William the Conqueror became William I of England after a conquest against Harold.  I will not go into details, but William, Duke of Normandy, had a claim to the throne, as did Harold. 

 

William was a Normand, meaning he was a Norse man.  The Viking leader Rollo had worked out a deal with the French king for the land known as Normandy, so William was from Viking roots.

 

William came to the throne of England in 1066, and was instrumental in setting up a government system that long endured.  

The Title “Great”

Many monarchs in history have become known as great, and have the words the great affixed after their name.  In England there were only two men who were deemed worthy of this title, King Alfred and King Cnut.

 

Flag of England Mug

Why These Three?

My family has multiple branches back to England, but it is from my French roots that I actually get back to all three of these.  So, this choice is rather personal.

 

This article contains links to affiliate programs from some or all of Amazon, Zazzle, Viglink, and Ebay through Viglink, and Adsense advertising.  These must use cookies to allow for proper crediting.

 

The introduction image is of one of our products on Zazzle, and the image used to make the product is in public domain.  The flag image is from WPClipart.

Updated: 06/09/2017, blackspanielgallery
 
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Veronica on 06/14/2017

Indeed the royals are never present when these places are open and many parts are private so yes ..why bother ? but people do.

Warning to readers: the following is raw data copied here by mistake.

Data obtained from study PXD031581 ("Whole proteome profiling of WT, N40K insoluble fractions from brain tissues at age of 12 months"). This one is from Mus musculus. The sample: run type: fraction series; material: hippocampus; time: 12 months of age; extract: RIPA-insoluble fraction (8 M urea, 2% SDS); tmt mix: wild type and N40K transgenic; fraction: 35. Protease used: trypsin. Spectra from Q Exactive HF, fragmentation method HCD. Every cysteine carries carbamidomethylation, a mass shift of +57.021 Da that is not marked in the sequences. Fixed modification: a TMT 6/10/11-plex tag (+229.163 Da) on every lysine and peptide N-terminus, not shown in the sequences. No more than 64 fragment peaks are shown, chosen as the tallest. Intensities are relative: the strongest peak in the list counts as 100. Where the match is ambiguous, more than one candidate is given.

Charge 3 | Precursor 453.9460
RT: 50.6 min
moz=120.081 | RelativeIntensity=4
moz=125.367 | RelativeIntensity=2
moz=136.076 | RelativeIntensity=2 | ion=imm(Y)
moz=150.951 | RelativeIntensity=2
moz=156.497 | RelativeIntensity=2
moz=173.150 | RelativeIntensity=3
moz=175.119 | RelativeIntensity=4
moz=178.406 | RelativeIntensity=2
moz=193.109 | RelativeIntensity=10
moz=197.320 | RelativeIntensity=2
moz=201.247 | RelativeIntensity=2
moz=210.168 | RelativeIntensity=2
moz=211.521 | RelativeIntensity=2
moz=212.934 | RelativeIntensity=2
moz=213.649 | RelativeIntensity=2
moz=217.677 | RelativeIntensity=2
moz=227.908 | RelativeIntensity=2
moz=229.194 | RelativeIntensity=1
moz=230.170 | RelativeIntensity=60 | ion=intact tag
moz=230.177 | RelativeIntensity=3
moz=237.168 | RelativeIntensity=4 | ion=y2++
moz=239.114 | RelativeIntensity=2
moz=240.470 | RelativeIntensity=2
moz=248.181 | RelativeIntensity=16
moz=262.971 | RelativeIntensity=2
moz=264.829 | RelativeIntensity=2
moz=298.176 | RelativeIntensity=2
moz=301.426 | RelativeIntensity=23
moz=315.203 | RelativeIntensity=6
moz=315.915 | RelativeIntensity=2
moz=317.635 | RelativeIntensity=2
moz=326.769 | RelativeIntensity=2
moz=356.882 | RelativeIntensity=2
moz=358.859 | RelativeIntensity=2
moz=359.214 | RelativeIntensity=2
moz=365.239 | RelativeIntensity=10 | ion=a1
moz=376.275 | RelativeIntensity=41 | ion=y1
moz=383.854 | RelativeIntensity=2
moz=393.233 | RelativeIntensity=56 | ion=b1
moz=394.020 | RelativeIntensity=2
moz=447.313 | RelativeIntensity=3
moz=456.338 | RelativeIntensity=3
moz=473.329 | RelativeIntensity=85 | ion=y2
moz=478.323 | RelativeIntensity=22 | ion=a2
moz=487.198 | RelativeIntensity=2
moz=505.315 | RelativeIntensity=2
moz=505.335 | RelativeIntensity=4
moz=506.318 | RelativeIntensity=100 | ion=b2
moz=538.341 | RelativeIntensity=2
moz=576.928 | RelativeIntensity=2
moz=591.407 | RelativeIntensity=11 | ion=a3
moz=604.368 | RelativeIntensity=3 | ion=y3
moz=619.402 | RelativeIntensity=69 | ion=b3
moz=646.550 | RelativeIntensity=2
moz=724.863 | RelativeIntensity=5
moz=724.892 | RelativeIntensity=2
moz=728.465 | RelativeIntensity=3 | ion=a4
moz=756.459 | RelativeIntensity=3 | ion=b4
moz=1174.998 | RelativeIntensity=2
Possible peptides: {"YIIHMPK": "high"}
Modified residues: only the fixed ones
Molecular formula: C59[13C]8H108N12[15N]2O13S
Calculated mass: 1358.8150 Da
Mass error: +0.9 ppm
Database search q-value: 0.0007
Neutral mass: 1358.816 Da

frankbeswick on 06/14/2017

The Conservative Party produces more than its fair share of mindless people. Some years ago certain of its members of parliament were objecting that students learned social and economic history. One of these politicians declared that history is about kings and battles. Ridiculous! But you can see why these characters objected to social and economic history, it was because they did not want the students to know how the ruling class was exploiting the people and just how bad things were and could still become.

I was impressed by the archaeologist Francis Pryor, who declared "What the aristocrats had for breakfast I leave to Starkey. I am concerned with the common people." Starkey is a very pro-royal historian. At school I studied social and economic history and loved it. Thanks to my late, great history teacher, Mr Weaver.